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By Rachel Shapiro | firstname.lastname@example.org
STATEN ISLAND, N.Y. -- Those who spent part of their lives in the former Soviet Union remember what it was like to live under a repressive socialist regime, and on Staten Island, some of them are hoping Donald Trump becomes the next American president.
Four Russian and Ukrainian men, who are longtime Staten Island residents and who have called America their home for between 23 and 27 years each, spoke with the Advance about their support for Trump and their hope that the Russian-speaking population on Staten Island and elsewhere recall their experience with socialism and reject both Hillary Clinton and Bernie Sanders.
Trump, the presumptive Republican nominee, garnered 82 percent of the vote on Staten Island in the April 19 primary when Texas Sen. Ted Cruz and Ohio Gov. John Kasich were still in the running.
Igor Baboshkin of Emerson Hill, Dmitry Lisovetsky of Dongan Hills, Ilya Galak of Annadale and Arkadiy Fridman of New Dorp believe that among the Russian-speaking population on Staten Island, Trump has support in the 80 percent range.
"And everyone says Trump is anti-immigrant," Fridman said with a laugh.
He and his colleagues are all active in the Island's large Russian-speaking community — Lisovetsky through the Russian funeral home he owns, Baboshkin as publisher of Russian-language newspapers and as president of Russian Americans Council of Staten Island, Galak as a member of a civic organization and involved with Fridman in a local publication, Citizens Magazine. Fridman is also president of the Staten Island Community Center.
The men fear there is a movement in American politics toward harmful socialist policies.
Under such policies in the former Soviet Union "everyone became equal and poor," Fridman said.
The men shared stories of having no money and no goods available to buy even if they did have the means to purchase them.
In America, all four men work hard to build lives for themselves and their families, own businesses and houses, and they want to see economic growth more than anything.
Galak calls himself a one-issue voter: Is it made in America? Good.
When he recently needed to purchase fire alarm cable for his job as an electrical engineer for a building project, he gave his business to the one New York-based company he could find that sold the good.
Most of the time, the products he buys come from China.
A Democrat — the only one in the group of four, the others Republicans — he voted in the primary for Sanders because he wants to bring manufacturing jobs back to the United States. But Galak said Trump has his vote in the general election.
"Without manufacturing, our country is doomed," he said.
Fridman believes that the larger group of Eastern European immigrants who have become American citizens will support Trump.
The men all came to America legally, waiting, in some cases, a few years before getting the proper green-lit paperwork.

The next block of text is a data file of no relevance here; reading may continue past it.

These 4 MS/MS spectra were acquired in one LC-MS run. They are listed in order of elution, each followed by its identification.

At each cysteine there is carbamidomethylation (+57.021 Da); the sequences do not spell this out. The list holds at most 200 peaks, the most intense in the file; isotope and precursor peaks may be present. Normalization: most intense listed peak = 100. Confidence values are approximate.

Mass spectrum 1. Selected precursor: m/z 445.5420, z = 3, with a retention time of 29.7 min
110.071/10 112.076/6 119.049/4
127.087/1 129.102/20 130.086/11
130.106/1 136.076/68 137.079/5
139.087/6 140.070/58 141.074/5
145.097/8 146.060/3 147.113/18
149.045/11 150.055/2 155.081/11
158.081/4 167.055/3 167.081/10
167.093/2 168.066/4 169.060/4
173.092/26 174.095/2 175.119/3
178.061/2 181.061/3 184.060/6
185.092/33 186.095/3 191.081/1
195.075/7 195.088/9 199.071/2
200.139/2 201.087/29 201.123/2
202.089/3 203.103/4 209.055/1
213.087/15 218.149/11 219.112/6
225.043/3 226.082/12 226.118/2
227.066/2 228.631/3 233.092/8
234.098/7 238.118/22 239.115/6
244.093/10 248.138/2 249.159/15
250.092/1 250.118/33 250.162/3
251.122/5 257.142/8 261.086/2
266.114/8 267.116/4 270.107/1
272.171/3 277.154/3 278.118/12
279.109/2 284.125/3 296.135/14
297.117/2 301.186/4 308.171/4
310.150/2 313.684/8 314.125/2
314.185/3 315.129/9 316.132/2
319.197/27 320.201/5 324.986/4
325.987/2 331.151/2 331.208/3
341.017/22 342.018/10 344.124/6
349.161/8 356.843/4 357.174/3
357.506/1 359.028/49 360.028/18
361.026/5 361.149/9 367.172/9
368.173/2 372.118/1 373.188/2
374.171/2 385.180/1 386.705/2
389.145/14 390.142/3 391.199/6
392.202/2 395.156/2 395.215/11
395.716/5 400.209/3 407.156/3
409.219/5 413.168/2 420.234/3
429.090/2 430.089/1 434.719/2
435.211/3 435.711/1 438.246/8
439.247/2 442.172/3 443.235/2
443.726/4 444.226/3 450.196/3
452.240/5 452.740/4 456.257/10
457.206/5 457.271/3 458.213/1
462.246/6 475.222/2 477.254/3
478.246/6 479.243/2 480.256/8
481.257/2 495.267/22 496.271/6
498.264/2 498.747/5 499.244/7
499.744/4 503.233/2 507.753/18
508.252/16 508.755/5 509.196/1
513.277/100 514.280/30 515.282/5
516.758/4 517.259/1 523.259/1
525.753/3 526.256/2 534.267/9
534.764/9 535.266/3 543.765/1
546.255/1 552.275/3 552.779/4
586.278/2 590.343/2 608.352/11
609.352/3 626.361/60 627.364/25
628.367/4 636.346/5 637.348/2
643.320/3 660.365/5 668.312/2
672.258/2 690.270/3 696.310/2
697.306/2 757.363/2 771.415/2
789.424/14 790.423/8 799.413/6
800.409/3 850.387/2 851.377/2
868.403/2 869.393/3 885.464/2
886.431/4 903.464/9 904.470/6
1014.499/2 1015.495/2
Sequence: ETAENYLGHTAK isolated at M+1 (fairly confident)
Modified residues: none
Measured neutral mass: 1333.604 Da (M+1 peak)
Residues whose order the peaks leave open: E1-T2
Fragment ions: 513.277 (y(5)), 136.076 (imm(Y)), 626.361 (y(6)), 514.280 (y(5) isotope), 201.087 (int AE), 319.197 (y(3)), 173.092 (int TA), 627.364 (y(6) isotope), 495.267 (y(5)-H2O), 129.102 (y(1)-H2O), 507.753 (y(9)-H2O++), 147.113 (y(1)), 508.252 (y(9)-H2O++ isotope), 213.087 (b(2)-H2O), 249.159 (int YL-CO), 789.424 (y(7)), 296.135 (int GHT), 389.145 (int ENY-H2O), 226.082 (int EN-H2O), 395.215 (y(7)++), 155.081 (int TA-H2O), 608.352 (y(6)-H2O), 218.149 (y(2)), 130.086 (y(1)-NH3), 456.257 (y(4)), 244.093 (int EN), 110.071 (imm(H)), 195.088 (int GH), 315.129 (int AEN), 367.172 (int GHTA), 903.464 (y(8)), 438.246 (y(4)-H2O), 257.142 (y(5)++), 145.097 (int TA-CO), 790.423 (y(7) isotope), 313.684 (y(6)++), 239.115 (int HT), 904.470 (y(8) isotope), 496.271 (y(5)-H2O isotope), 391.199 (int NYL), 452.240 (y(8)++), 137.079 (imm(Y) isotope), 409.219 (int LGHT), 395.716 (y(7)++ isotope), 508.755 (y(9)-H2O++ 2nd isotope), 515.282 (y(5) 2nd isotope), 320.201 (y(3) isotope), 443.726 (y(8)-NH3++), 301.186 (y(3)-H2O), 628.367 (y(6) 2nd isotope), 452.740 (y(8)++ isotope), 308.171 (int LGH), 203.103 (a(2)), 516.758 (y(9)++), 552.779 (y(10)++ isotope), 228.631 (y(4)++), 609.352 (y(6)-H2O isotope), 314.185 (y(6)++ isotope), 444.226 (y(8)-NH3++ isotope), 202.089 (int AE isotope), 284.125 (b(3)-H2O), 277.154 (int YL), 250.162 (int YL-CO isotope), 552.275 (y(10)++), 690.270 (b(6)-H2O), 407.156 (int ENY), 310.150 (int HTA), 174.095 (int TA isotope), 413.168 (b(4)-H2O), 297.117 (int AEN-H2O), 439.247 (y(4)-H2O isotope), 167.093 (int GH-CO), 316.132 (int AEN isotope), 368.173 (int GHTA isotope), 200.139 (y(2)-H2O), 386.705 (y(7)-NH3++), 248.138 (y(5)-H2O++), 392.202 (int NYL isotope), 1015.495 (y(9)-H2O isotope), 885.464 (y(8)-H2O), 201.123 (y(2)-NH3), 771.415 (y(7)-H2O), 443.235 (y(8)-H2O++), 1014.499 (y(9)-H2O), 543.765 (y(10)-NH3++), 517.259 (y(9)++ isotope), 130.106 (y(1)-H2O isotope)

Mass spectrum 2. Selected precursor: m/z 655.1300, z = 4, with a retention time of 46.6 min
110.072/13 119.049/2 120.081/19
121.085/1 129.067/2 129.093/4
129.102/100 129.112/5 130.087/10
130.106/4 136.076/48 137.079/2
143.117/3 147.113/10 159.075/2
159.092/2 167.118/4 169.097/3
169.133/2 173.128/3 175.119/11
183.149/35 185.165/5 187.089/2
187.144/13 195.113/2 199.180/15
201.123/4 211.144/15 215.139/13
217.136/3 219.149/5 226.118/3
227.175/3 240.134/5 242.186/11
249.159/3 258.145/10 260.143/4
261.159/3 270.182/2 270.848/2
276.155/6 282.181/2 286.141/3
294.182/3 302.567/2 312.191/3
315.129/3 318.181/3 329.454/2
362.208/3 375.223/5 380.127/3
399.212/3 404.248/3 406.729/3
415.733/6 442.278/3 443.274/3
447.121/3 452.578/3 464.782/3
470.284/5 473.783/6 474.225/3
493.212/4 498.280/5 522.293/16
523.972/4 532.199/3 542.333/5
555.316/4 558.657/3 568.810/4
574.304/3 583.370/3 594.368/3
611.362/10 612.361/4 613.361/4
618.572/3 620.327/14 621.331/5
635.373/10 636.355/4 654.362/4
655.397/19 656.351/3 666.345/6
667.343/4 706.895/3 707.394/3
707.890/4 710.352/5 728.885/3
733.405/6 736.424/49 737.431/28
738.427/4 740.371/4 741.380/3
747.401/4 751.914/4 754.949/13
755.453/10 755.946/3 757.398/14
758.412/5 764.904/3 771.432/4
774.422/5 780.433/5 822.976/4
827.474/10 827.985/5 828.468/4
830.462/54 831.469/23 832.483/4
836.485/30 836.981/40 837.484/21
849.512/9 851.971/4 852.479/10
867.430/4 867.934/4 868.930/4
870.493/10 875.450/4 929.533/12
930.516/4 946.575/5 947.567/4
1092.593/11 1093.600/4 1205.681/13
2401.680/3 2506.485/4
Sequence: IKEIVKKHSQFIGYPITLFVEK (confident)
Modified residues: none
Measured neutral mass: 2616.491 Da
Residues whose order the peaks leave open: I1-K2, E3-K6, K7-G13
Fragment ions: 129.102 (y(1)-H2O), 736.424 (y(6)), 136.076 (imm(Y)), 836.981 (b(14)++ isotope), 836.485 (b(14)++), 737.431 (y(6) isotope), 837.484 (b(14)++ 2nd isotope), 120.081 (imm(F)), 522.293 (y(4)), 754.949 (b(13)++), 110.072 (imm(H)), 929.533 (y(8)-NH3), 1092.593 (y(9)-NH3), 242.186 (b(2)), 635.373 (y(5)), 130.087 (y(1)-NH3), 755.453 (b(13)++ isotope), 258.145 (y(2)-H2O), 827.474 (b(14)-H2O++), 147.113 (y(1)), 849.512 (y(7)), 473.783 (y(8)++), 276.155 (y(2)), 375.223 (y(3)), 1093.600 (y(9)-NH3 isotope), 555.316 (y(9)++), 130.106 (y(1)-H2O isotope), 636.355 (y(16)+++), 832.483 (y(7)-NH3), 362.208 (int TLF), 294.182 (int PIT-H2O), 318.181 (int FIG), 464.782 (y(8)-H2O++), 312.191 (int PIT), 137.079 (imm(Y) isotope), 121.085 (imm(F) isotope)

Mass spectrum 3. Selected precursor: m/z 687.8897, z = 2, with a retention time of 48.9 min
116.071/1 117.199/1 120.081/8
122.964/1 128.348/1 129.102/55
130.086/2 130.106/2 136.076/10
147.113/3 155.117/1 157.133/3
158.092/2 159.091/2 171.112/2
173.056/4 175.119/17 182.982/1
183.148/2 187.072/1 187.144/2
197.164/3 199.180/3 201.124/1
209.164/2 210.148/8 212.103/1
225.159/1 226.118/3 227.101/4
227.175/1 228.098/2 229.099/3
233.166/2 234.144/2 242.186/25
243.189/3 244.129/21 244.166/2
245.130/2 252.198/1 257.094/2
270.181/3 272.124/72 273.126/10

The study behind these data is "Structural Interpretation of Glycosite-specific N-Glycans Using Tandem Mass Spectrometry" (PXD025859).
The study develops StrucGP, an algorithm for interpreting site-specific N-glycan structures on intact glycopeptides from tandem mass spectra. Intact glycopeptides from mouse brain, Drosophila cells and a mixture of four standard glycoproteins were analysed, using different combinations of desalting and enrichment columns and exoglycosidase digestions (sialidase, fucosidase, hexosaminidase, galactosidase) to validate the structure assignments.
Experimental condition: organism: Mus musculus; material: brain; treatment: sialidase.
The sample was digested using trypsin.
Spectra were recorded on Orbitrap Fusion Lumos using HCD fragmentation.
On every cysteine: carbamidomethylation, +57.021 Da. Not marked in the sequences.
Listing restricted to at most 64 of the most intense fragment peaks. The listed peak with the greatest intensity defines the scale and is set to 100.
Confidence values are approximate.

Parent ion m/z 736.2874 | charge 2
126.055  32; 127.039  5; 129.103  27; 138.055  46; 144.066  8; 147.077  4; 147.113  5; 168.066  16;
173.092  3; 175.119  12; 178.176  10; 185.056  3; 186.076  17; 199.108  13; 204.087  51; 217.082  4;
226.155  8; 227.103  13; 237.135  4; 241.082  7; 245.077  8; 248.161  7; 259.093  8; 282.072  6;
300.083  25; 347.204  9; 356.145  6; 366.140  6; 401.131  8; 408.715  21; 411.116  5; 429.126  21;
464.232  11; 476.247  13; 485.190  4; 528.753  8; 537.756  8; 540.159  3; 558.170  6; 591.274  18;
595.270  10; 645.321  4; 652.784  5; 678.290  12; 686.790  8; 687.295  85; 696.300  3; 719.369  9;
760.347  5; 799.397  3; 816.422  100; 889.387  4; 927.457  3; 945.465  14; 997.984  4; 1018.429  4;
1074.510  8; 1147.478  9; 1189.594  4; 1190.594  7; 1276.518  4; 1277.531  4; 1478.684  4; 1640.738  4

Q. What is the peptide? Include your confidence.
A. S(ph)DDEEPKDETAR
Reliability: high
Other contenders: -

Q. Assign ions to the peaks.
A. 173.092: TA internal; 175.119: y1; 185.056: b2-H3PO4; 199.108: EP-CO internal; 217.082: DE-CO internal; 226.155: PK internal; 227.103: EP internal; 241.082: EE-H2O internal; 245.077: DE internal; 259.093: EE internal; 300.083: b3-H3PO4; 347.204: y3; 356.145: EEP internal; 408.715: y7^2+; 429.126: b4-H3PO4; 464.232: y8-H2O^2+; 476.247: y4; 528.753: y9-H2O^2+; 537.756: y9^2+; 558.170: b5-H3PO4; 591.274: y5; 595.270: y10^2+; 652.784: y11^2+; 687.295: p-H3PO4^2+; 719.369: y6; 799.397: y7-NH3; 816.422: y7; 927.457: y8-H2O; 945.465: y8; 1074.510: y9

They have seen, in their personal experiences, little motivation for new immigrants to work hard in America.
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Lisovetsky said it's hard to find Russian-speaking employees for his business because they would rather collect unemployment benefits and food stamps.
"We came to start working," Fridman said. "We understood that we have to become Americans."
They believe Trump will do everything he can to reform the immigration system that has people waiting far too long and encourages illegal immigration by rewarding people with handouts.
They also like that Trump opposed the Iraq War and other military aggressions, being slower to get American troops involved in conflict than perhaps Clinton's record would suggest she would be as president.
Asked whether they truly believe socialism in Eastern Europe could come to America, they expressed their belief that a close enough version could.
Having come from oppressive governments, the four men agree: more government means more corruption. That is perhaps the biggest reason they support Trump, for his support of limited government, lower taxes, private sector growth and more incentives for businesses to locate in America, instead of much-more-affordable overseas locations.
With a more business-friendly climate, America could become a place where companies can afford to locate to, they argued, and create jobs.
That climate won't be created under a Clinton or Sanders presidency, they believe, only a Trump administration.
"Corruption exists only when [the] government has a lot of money, when we don't have private investment anymore," Fridman said. "So government taxes the middle class, then collects the tax money and invests in government projects and wastes the money. When [the] private sector invests, the private sector makes sure that we will not lose the money ... every penny counts."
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